It is hardly a coincidence that the US has intensified its FONOP (freedom of navigation operation) maneuvers in the South China Sea at the same time trying to drive a wedge between Beijing and the ASEAN nations.
Furthermore, on July 12, 2016 The Hague Permanent Court of Arbitration (PCA) issued a ruling on the dispute brought by the Philippines — the US' military ally since 1951 — against China over the South China Sea back in 2013. The Court stipulated that China's historic claims within the nine-dash line in the South China Sea have no legal foundation.
In March 2016 Militarytimes.com highlighted that the agreement between Washington and Manila had come into force, paving the way for a new American "permanent military presence" across five bases in the Philippines and targeting "the contested South China Sea."
It seemed that Barack Obama's "Pivot to Asia" strategy reached its goal.
However, further developments showed that there's many a slip between the cup and the lip.
Following The Hague ruling ASEAN nations refused to aggravate tensions with China, while the Philippines' new leader Rodrigo Duterte didn't rush to reap the benefits of the award.
Why Obama's 'Pivot to Asia' Strategy Has Been Proven Ineffective
As Obama's second term is ending, can we say that his Pivot to Asia strategy has failed?
"Without a scintilla of doubt!" Mathew Maavak, geostrategic analyst and doctoral candidate in Security Foresight at Universiti Teknologi Malaysia (UTM) told Sputnik.
"Washington virtually sent an armada to rebuff so-called Chinese aggression in the South China Sea, and expected the Philippines to be its military pivot in Southeast Asia. Instead, President Rodrigo Duterte called his American counterpart a 'son of a b***' and is now requesting the exit of US Special Forces from the southern Philippines," he noted.
"I will be charting a [new] course [for the Philippines] on its own and will not be dependent on the United States," Duterte stressed after elections, as quoted by Reuters.
Furthermore, the new Philippines President announced recently that he is mulling purchasing arms from China and Russia and may end joint patrol with the US in the South China Sea, prompting experts to speculate about a "dramatic shift in the geostrategic picture of the region," as Bloomberg noted.
"Generally, US efforts in this area [the South China Sea region] have not been successful. It is trying hard to cultivate special ties with Vietnam — using the South China Sea card — but Hanoi is hedging its cards well by engaging Moscow and New Delhi as well," Maavak pointed out.
"The US may have lost the plot — and the pivot — but does it still possess the capability to destabilize Southeast Asia? That's the worrying question…" he remarked.
South China Sea May Become 'Non-Issue' if Trump Wins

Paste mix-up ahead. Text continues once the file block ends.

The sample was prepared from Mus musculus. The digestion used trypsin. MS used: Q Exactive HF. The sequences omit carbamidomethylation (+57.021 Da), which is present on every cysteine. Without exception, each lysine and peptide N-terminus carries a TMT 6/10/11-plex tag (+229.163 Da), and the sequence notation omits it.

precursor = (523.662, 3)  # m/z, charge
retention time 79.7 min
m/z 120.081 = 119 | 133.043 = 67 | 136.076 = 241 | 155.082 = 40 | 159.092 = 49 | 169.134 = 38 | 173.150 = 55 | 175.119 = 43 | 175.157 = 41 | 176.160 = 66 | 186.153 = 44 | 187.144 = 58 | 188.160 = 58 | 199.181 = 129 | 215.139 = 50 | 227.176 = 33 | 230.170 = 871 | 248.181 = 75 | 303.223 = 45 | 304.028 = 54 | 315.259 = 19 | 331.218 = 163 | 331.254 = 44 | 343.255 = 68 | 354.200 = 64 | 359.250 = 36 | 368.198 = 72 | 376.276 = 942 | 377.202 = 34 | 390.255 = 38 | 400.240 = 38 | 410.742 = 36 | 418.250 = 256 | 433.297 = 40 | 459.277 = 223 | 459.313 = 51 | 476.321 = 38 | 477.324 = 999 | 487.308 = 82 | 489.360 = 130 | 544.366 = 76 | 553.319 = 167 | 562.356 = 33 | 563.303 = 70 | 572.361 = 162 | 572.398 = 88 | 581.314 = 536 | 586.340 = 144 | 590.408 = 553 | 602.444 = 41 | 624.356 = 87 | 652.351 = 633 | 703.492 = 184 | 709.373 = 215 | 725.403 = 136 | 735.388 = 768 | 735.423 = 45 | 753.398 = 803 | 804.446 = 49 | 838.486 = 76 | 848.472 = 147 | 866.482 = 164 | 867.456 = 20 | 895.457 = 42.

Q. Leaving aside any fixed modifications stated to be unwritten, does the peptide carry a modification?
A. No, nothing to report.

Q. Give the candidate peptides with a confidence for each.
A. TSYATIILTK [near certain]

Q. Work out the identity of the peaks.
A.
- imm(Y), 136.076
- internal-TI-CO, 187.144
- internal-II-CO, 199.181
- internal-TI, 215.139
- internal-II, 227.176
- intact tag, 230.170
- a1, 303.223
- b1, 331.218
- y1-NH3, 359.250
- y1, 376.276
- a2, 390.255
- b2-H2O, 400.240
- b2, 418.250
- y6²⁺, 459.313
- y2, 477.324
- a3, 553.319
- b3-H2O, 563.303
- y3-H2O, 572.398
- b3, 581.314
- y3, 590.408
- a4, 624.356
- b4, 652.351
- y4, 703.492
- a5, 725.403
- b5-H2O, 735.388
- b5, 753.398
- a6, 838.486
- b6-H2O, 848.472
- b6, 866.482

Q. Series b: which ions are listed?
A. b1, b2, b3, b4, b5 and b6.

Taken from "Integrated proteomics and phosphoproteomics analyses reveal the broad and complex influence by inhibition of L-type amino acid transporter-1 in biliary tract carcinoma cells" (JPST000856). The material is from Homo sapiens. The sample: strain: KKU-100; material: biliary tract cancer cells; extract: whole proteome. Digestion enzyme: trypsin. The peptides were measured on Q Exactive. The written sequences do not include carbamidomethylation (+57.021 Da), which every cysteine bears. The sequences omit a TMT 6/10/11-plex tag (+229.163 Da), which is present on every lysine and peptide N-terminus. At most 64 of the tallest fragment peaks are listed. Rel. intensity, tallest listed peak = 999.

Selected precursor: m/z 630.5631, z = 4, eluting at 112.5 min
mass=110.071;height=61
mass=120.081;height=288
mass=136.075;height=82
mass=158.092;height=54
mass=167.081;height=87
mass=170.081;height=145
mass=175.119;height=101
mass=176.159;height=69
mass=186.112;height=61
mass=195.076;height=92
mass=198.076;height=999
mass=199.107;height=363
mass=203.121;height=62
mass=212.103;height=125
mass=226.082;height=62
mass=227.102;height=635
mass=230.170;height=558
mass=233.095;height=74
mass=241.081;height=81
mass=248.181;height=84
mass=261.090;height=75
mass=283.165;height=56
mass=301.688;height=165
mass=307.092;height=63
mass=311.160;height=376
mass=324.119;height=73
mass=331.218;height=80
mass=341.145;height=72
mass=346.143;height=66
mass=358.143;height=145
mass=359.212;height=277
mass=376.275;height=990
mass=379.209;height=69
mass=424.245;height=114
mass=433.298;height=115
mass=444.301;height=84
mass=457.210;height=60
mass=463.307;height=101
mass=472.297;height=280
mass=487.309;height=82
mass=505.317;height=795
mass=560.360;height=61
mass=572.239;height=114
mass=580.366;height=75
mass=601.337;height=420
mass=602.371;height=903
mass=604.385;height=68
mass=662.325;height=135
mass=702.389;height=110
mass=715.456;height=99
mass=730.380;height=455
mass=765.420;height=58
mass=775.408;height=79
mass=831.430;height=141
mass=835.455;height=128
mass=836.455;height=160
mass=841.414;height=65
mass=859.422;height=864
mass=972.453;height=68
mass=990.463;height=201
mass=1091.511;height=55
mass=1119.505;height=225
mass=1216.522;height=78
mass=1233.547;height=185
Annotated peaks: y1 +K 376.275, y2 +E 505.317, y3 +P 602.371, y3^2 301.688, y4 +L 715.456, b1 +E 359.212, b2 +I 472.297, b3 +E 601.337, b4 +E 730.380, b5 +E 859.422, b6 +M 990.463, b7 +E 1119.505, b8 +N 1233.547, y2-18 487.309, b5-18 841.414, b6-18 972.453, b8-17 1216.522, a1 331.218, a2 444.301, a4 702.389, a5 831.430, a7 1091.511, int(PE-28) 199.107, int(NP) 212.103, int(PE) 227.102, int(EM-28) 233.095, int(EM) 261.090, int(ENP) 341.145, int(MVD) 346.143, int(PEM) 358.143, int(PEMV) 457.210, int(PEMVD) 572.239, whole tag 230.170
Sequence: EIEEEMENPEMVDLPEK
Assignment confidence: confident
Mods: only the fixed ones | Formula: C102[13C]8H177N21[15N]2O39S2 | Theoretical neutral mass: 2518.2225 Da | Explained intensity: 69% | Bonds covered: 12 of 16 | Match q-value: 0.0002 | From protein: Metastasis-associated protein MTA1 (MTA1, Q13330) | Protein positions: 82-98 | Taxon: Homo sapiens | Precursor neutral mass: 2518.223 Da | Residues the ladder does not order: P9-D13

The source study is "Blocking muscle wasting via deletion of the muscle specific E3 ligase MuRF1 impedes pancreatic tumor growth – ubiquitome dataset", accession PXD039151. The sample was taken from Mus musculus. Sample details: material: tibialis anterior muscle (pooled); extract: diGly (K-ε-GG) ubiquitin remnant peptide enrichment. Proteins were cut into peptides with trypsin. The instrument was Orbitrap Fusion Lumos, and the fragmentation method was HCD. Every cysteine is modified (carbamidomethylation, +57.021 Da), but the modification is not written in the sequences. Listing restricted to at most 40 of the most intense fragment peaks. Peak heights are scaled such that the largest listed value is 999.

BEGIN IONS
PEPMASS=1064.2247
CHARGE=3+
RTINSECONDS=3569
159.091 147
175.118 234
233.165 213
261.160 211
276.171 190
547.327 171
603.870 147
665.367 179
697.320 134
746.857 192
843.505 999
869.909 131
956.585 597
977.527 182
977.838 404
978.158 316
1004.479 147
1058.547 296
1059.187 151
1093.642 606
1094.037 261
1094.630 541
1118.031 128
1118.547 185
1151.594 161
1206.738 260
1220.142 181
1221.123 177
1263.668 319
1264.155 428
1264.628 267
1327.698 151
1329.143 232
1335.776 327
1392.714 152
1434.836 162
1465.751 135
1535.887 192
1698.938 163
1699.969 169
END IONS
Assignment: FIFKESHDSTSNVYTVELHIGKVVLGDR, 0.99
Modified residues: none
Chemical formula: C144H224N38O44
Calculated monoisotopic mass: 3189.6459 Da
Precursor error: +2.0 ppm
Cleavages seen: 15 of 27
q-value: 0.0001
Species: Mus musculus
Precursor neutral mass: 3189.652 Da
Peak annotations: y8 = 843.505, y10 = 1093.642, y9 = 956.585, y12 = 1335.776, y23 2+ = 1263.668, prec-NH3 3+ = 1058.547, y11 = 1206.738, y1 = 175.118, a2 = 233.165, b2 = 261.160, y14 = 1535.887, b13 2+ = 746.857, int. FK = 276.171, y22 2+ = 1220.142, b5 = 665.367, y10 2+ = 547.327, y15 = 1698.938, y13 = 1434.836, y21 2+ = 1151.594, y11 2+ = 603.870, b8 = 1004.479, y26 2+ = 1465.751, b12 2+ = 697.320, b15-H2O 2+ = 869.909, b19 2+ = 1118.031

The question remains open whether or not Obama's successor will follow in his footsteps in Southeast Asia.
Tom McGregor, Commentator and Editor at CNTV (China Network Television), believes that if Republican presidential candidate Donald Trump wins the US presidential election in November, Washington may reconsider its strategy toward Beijing and Moscow.
"Now that Trump seems more likely to become the next US president, the South China Sea may become, at least relative to today, a non-issue. Trump is more concerned about promoting fair trade and bringing jobs back to the United States and costly territorial disputes do not play into that equation," McGregor told Sputnik.
"The US Pivot to Asia has forced China to pursue its own reset with Russia. We can expect closer ties between Beijing and Moscow in the days ahead so long as Washington seeks to restrain China. Nevertheless, if US reverses course during a Trump presidency, I anticipate improved bilateral ties between Russian and the US while China may face more challenges due to a Putin-Trump rapprochement," McGregor suggested.
Meanwhile, Beijing and Moscow are bolstering the Sino-Russian cooperation. At the recent G20 Summit Beijing demonstrated "special hospitality" toward Russian President Vladimir Putin.
Why is Beijing interested in further political, economic and military rapprochement with Russia? Is it somehow connected with the US pressuring Beijing in the South China Sea?
"Again, one can speculate that this gesture was indicative of larger, regional autarkic forces at work behind the scenes. It is not just the South China Sea at stake here. The world is waking up to the likelihood of a post-American multipolar world. This will be a post-dollar world as well, and it will be anchored foremost in Greater Eurasia. Only WWIII can delay — not prevent — a shift of geopolitical and geo-economic power to the East," Maavak emphasized, speaking to Sputnik.